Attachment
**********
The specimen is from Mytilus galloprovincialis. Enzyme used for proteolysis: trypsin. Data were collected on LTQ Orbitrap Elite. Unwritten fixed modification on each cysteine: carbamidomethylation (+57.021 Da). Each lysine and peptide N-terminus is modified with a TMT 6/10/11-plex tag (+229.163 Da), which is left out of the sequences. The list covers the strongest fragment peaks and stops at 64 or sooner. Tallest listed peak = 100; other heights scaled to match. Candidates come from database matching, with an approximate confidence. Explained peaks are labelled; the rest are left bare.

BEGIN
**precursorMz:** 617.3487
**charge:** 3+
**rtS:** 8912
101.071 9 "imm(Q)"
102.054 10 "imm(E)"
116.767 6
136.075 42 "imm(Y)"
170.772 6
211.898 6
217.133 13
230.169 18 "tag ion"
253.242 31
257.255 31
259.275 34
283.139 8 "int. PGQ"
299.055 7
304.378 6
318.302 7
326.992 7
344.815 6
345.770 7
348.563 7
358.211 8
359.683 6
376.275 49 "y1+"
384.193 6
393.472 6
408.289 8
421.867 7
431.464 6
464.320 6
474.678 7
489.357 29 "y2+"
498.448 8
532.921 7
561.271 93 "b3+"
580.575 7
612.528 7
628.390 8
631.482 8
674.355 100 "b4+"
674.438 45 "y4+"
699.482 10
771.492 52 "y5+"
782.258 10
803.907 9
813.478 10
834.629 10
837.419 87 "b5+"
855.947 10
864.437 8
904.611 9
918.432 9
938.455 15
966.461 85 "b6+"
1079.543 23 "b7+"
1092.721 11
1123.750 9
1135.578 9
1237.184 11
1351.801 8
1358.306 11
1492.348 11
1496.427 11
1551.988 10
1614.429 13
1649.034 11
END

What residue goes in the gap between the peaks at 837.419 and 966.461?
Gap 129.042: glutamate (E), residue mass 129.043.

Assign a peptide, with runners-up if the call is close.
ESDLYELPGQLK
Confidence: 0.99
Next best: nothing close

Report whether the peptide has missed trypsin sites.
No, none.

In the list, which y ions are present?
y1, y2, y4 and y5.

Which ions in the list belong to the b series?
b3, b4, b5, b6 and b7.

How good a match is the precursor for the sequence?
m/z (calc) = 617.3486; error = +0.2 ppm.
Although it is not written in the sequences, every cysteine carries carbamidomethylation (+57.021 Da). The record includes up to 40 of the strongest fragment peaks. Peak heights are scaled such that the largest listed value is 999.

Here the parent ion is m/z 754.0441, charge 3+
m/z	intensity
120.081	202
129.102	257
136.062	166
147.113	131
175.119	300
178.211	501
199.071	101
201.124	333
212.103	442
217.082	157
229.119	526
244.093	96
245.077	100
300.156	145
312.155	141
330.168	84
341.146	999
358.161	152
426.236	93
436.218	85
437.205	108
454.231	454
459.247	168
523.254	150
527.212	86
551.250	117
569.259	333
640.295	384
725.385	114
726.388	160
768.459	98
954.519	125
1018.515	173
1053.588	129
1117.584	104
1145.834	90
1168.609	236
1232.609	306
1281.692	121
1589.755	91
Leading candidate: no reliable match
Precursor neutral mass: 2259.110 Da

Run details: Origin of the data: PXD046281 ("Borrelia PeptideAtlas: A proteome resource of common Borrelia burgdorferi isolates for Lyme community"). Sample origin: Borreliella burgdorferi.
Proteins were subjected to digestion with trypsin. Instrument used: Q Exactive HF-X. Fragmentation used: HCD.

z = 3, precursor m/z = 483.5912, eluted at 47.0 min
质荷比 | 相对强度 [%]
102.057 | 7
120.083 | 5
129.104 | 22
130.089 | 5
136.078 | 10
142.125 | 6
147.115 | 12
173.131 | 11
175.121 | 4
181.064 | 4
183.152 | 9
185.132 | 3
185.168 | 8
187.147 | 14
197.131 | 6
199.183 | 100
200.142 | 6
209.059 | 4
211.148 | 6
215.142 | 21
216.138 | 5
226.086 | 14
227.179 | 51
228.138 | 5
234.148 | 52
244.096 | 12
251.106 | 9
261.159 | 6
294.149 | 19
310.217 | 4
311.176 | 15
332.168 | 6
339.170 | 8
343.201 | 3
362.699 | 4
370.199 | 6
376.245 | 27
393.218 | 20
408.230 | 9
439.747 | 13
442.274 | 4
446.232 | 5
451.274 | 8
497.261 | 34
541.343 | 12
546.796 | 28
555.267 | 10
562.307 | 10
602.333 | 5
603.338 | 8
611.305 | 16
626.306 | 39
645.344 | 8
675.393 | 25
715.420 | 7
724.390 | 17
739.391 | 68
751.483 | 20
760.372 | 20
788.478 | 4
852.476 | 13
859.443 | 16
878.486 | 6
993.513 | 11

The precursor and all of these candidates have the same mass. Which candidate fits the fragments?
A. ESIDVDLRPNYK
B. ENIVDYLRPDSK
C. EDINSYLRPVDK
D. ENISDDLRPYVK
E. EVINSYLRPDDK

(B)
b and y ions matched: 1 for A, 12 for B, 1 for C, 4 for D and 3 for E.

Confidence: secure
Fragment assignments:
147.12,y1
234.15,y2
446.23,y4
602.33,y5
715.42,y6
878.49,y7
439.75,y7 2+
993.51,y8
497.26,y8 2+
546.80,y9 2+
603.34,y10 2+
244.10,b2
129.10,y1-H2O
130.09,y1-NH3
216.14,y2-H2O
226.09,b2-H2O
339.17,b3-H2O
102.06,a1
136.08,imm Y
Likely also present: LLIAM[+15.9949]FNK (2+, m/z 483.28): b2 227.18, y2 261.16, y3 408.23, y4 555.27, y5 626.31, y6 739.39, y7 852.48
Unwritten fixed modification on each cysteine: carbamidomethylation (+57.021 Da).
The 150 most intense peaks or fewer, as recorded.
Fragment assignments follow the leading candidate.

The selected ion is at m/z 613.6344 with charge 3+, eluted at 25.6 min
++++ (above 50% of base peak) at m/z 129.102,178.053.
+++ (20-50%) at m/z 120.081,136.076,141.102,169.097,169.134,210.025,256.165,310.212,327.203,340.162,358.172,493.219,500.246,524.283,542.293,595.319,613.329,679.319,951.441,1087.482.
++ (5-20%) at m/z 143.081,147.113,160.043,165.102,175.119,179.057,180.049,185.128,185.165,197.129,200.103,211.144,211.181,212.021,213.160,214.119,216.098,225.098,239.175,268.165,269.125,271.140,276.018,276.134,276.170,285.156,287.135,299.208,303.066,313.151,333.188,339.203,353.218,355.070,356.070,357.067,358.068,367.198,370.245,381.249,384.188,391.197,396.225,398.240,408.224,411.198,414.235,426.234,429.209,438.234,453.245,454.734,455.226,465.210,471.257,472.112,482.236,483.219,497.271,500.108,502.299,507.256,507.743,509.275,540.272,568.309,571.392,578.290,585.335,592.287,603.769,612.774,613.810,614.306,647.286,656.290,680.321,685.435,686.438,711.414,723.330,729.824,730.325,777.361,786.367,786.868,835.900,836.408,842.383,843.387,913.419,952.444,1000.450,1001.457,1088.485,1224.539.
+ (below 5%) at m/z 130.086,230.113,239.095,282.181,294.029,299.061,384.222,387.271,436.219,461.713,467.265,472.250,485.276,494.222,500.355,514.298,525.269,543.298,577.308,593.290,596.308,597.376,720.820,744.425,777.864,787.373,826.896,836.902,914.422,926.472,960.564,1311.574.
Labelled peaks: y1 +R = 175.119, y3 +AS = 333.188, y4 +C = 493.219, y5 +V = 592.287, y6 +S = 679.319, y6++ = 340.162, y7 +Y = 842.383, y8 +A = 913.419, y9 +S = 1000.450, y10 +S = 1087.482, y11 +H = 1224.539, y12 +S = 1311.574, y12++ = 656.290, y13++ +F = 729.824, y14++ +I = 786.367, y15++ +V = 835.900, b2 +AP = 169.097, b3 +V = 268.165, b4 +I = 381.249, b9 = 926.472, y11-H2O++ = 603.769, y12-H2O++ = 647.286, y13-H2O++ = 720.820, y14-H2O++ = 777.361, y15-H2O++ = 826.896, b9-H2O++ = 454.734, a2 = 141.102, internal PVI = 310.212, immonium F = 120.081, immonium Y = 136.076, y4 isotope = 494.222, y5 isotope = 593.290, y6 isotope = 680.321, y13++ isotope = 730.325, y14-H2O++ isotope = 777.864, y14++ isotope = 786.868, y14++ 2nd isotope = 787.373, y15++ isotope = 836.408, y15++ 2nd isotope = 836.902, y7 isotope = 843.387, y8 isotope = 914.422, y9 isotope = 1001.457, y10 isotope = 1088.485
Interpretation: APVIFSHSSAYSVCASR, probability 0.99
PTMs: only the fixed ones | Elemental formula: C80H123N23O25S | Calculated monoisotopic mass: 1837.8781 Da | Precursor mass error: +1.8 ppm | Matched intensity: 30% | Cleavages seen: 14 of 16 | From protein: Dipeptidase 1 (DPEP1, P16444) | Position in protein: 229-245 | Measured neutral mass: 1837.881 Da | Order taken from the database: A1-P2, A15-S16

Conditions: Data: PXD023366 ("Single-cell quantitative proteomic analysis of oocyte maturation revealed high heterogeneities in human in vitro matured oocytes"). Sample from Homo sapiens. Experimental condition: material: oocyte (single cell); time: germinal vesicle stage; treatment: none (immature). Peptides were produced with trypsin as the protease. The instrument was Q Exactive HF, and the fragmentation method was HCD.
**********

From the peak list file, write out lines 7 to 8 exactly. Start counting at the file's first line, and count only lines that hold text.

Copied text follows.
102.054 10 "imm(E)"
116.767 6